Subroutines, Part 2
CSE 262, Spring 2003
© G. Drew Kessler and William M.
Pottenger
1
Activation Records and Instances
An activation record is the data used by the subroutine
while it is active that is not the subroutine’s code
An activation record instance is the data for a
particular call to a subroutine
An activation record typically contains, at least:
 Local variable storage
 Parameter storage
 Return address
© G. Drew Kessler and William M. Pottenger
2
Languages with Static Local Variables
(that do not support recursion)
For static variable languages, there is only one
activation record instance per subroutine.
Can be organized at compile time and allocation at
load time.
Main
Data
A
B
Code
Main
A
B
Local variables
Local variables
Parameters
Return address
Local variables
Parameters
Return address
© G. Drew Kessler and William M. Pottenger
Procedure A(int x, real y)
...
end
Procedure B(int a)
real z = 5.0
A(a, 5.0)
end
Main
int n = 6
B(n)
end
3
Using the Stack for Stack-Dynamic
Local Variables
For Stack-Dynamic Local Variables, need a new
activation record instance for each time a subroutine is
called.
 Allows recursion
Procedure A(int x, real y)
 Use run-time stack
...
B
A
B
B
Main Main Main Main Main
Call Sequence
© G. Drew Kessler and William M. Pottenger
end
Procedure B(int a)
real z = 5.0
A(a, 5.0)
end
Main
int n = 6
B(n)
end
4
Activation Record (AR) for StackDynamic Variables
Local variables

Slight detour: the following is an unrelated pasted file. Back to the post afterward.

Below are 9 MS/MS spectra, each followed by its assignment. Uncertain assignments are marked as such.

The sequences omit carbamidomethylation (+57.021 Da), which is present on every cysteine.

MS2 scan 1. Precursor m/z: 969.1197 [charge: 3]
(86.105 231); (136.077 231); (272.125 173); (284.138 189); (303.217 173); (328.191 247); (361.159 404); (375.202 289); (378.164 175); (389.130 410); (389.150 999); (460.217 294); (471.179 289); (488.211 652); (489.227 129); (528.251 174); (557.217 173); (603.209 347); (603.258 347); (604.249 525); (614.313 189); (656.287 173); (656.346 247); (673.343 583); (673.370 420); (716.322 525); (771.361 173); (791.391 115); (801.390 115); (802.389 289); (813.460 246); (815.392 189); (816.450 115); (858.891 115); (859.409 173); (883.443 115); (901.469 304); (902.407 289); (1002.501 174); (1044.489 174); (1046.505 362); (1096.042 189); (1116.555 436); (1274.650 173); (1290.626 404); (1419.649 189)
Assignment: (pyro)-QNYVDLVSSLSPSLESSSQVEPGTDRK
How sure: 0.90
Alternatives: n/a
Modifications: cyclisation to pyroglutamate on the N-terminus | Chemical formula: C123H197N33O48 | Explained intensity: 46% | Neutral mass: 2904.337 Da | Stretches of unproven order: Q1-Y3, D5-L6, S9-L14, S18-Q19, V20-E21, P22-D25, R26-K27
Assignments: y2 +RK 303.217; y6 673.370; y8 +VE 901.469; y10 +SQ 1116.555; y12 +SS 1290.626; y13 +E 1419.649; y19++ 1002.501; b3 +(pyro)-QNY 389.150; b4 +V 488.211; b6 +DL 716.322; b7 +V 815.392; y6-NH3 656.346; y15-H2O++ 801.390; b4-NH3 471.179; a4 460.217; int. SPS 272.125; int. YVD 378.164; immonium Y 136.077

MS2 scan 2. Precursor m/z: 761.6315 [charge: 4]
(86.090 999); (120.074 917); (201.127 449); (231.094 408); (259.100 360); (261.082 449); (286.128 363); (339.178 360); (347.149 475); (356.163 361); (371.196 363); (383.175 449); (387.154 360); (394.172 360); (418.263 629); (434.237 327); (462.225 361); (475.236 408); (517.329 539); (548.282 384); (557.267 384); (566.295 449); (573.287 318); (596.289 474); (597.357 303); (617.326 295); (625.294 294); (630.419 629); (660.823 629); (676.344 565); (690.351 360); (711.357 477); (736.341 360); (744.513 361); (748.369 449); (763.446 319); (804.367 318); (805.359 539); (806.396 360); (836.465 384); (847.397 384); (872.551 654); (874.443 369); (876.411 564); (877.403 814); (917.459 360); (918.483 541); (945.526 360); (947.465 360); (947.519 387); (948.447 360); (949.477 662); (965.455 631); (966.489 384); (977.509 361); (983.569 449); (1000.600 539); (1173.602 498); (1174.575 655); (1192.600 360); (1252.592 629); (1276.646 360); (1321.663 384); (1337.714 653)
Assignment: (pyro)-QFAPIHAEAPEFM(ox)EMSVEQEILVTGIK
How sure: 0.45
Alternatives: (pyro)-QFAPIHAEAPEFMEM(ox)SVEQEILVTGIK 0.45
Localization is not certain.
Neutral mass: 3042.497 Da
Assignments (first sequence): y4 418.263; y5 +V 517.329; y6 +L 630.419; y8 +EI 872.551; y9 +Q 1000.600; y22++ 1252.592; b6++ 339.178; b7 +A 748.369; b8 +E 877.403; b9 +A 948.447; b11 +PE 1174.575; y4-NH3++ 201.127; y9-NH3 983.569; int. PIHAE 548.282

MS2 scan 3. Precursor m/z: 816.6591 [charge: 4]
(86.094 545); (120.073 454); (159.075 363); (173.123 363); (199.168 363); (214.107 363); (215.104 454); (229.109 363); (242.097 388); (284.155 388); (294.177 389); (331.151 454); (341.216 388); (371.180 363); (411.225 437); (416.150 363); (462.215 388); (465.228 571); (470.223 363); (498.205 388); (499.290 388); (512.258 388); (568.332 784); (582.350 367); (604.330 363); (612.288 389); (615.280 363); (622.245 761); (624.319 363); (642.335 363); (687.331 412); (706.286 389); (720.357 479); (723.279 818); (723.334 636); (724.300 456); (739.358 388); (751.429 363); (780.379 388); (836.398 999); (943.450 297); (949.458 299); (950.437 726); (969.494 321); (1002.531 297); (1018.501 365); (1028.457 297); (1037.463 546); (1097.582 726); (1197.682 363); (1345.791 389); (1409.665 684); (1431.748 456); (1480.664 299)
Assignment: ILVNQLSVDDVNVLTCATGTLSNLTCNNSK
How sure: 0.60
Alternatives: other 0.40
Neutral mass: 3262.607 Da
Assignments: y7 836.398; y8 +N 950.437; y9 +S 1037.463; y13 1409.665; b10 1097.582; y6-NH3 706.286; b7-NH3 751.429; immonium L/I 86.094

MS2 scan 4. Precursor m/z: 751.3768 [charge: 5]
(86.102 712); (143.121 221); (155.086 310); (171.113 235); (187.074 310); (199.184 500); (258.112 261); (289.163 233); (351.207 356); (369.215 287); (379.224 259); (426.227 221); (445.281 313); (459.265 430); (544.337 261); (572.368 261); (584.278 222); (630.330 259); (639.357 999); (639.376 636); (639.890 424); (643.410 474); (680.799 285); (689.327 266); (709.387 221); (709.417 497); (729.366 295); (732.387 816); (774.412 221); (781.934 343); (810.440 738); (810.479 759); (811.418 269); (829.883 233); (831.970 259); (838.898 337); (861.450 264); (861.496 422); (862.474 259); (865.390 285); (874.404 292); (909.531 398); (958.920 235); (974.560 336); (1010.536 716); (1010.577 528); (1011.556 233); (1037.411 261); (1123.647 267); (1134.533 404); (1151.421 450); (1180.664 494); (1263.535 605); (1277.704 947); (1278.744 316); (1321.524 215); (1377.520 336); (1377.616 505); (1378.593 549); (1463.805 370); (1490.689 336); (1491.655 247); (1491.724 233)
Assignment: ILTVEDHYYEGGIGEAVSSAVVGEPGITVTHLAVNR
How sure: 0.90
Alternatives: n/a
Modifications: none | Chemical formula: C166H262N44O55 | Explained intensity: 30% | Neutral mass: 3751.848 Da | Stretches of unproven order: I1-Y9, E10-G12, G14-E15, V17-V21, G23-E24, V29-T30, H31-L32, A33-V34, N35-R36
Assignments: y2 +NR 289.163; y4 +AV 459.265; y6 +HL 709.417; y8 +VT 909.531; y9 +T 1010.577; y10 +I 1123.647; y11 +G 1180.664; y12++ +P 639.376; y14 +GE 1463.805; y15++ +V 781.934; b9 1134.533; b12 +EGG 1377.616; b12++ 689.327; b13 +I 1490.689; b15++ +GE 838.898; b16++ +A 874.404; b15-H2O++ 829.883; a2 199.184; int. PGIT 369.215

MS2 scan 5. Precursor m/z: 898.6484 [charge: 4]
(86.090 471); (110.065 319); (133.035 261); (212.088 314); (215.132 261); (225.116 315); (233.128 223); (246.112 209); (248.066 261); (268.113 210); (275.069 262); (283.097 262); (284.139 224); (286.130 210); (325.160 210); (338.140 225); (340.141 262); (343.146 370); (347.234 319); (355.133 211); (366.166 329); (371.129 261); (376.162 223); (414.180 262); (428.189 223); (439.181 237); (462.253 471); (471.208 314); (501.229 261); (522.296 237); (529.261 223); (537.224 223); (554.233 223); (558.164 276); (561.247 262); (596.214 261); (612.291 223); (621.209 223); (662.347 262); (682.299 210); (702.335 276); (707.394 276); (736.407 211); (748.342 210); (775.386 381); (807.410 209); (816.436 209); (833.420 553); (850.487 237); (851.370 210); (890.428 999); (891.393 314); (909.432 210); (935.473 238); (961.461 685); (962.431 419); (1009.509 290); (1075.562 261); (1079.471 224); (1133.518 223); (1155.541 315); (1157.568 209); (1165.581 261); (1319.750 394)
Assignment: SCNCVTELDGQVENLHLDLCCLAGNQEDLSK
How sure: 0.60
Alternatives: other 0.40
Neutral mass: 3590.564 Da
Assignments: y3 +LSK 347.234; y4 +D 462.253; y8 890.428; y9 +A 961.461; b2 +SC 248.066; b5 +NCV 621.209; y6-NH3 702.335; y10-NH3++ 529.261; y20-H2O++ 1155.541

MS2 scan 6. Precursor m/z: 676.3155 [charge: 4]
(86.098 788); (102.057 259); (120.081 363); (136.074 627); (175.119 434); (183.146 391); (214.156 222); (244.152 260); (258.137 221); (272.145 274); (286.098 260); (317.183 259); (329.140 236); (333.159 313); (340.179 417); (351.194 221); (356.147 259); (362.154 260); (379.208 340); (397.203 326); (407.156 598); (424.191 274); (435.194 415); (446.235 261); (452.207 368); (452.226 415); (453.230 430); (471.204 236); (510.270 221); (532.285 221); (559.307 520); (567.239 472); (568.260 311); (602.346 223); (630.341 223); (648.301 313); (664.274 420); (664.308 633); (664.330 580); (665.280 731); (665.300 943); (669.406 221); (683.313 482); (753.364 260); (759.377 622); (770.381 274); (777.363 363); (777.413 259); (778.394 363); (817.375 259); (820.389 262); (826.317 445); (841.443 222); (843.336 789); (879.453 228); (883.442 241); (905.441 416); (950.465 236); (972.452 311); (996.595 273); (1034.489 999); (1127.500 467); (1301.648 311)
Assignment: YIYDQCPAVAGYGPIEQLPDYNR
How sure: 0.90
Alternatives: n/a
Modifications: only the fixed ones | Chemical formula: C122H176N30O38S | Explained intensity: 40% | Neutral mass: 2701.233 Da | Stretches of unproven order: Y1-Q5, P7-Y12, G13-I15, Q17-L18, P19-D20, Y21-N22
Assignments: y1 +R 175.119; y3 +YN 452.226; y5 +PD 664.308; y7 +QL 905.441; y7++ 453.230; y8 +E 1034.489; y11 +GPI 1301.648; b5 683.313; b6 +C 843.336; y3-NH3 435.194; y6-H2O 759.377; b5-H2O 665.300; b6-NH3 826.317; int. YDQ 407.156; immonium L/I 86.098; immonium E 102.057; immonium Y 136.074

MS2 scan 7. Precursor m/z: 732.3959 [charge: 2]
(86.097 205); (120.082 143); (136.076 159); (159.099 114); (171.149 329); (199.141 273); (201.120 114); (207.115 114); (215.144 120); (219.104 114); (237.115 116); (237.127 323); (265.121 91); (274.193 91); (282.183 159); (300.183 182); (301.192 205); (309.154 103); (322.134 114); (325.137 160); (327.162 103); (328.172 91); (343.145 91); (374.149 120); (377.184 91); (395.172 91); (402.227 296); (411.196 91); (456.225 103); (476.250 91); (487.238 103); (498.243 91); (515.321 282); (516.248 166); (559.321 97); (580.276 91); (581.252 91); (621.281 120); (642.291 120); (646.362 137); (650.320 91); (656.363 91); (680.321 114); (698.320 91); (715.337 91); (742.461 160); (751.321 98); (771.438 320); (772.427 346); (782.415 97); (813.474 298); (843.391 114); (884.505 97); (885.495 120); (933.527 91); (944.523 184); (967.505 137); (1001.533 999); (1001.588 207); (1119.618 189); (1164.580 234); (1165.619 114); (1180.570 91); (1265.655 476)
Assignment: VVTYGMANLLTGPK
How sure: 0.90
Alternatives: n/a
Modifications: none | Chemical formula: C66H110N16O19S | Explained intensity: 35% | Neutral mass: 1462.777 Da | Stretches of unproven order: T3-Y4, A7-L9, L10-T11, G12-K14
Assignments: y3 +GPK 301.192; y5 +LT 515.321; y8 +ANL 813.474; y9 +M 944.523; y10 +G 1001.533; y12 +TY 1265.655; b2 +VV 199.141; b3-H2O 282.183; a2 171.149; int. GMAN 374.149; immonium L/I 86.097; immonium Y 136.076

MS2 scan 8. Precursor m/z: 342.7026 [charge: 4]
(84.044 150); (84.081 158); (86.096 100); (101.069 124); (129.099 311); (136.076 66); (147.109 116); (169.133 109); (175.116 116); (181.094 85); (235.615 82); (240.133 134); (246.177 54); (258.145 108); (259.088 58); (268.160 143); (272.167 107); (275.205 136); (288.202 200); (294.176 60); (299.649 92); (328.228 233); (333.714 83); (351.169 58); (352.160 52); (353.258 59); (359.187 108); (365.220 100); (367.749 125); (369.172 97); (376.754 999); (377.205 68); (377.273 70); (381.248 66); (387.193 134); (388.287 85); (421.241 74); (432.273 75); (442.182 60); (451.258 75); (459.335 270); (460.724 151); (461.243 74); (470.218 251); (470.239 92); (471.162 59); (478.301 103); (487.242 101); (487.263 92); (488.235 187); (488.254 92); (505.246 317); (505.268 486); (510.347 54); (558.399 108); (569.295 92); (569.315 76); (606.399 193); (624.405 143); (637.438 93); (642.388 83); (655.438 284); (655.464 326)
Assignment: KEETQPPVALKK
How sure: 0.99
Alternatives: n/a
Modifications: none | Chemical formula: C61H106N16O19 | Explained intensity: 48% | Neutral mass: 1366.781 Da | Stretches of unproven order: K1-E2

Stack
built
upward
Parameters
Dynamic Link
Top of previous AR
Static Link
Return Address
Memory
Addresses
Local variables
Parameters
0
Bottom of AR of
parent scope
...
Local variables and parameters are located by
(address of activation record, local_offset) pair
© G. Drew Kessler and William M. Pottenger
5
Simple Example
int n = 6
Procedure A(int x, real y)
...
end
Procedure B(int a)
real z = 5.0
A(a, 5.0)
end
Main
B(n)
end
© G. Drew Kessler and William M. Pottenger
A
B
Main
x
y
ret
z
a
ret
n
Dynamic
Static
Dynamic
Static
6
Nested Subroutine Example
int y
Procedure A()
int x, y
procedure B(real z)
int x
begin
y = 6
end
procedure C(real y)
begin
B(y)
x = 4
end
Begin
A()
end
Begin
C(2.0)
end
© G. Drew Kessler and William M. Pottenger
7
Example with Recursion
Procedure Merge(int A[], int L, int M, int R)
/* Merge L to M with M+1 to R ranges of A
*/
end
Procedure MergeSort(int A[], int L, int R)
int M = L+R/2
if (L<R)
MergeSort(A, L, M)
MergeSort(A, M+1, R)
Merge(A, L, M, R)
end
end
Main
Num[5] = {4, 5, 2, 1, 3}
MergeSort(Num, 0, 4)
© G.end
Drew Kessler and William M. Pottenger
8
Referencing Environments in
Statically Scoped Languages
© G. Drew Kessler and William M. Pottenger
9
Non-local Variables, Statically Scoped
How to find non-local variable using static scoping
 Static Chain or Displays
Static Chain
 Use static link in AR
 Determine distance to AR of parent scope at
compile time
 Calculate static_depth for each subroutine
 Calculate nesting_depth from caller to callee’s
parent scope
 Static link is this number of hops along static
chain from caller
© G. Drew Kessler and William M. Pottenger
10
Tracking Referencing Environments
using a Display
Displays less common in modern architectures
Essentially a collection of static links stored in an array
© G. Drew Kessler and William M. Pottenger
11
Dynamic Scoping - Deep Access
(Not the same as deep binding!)
Follow the dynamic links until variable is found